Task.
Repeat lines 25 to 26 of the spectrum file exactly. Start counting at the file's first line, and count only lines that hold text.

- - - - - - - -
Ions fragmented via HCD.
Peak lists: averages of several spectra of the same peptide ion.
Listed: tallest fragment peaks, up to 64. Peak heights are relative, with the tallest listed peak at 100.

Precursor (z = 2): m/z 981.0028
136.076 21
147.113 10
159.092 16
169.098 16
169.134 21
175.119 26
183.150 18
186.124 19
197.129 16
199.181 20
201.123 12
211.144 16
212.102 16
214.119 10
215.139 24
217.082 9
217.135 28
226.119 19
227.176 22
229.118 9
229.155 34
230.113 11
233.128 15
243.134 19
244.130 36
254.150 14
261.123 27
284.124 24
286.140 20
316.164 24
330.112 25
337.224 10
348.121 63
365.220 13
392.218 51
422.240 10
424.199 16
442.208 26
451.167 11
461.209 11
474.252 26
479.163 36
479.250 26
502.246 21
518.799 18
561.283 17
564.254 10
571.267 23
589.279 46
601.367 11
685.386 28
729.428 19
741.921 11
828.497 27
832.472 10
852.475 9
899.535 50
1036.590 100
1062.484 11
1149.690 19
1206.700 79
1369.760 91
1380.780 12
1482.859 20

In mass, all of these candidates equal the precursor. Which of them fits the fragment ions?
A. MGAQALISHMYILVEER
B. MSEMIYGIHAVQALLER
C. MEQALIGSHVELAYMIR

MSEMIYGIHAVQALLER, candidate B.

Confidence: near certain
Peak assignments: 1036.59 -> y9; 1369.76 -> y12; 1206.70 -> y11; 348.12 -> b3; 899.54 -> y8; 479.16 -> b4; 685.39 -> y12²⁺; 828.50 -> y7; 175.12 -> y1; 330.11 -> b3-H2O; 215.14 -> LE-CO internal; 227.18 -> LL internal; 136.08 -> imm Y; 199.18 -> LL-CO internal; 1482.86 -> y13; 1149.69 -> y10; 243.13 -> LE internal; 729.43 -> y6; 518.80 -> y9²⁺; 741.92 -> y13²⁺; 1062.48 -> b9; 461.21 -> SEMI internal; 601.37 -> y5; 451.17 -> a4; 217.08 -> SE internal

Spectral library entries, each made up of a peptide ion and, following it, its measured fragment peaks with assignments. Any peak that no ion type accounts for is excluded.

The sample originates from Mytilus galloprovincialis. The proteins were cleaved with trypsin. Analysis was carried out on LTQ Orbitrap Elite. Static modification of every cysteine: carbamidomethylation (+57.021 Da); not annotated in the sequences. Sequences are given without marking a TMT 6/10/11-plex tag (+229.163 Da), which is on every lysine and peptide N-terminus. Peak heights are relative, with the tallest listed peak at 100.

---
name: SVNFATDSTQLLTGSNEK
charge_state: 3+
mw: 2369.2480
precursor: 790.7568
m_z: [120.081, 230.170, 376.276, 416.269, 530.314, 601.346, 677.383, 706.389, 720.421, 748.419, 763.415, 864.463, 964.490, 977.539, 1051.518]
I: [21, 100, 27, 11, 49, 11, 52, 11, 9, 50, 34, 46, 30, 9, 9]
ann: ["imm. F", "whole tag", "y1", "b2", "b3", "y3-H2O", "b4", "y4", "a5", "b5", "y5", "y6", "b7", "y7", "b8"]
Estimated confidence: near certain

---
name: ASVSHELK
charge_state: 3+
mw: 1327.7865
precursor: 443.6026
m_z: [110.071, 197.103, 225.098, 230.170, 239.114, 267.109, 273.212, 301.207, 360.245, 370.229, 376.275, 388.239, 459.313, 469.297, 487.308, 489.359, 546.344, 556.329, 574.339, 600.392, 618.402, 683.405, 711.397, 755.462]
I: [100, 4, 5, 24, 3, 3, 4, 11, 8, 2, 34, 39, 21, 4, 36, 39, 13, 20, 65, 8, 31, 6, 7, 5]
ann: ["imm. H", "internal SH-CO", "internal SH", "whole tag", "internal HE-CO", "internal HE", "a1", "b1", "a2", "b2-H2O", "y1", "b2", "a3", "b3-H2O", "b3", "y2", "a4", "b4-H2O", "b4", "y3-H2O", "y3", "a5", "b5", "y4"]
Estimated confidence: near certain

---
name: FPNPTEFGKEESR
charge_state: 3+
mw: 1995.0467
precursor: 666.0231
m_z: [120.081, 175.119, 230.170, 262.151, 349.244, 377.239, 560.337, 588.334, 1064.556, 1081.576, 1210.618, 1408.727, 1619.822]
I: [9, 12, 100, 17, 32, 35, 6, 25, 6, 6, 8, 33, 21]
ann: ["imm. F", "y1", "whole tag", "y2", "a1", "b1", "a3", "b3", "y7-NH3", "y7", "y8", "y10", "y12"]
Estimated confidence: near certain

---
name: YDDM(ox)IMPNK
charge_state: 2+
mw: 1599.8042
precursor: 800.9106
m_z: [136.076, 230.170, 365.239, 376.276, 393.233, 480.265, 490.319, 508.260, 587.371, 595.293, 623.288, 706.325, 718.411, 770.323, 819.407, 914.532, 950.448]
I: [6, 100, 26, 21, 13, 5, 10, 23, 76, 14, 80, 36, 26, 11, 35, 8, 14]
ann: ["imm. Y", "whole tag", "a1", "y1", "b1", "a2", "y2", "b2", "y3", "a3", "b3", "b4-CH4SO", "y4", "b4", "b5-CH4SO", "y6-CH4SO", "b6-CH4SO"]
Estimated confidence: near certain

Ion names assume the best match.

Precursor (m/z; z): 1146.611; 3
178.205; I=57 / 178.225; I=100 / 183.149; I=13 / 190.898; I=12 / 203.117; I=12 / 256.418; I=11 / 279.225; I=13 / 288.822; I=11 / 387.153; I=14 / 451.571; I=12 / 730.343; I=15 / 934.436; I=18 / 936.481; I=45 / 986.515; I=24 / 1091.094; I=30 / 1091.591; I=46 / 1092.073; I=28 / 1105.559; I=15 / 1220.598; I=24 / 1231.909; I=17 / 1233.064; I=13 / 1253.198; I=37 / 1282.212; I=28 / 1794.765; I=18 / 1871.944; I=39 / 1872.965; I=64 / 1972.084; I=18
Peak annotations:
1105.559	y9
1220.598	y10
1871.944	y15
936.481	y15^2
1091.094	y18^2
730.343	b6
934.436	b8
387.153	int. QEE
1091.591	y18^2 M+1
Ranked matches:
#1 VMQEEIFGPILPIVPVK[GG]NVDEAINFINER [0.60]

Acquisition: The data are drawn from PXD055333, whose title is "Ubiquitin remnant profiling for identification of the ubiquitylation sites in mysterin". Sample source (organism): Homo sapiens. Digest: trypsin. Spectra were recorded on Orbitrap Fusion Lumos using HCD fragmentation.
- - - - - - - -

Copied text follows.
229.155 34
230.113 11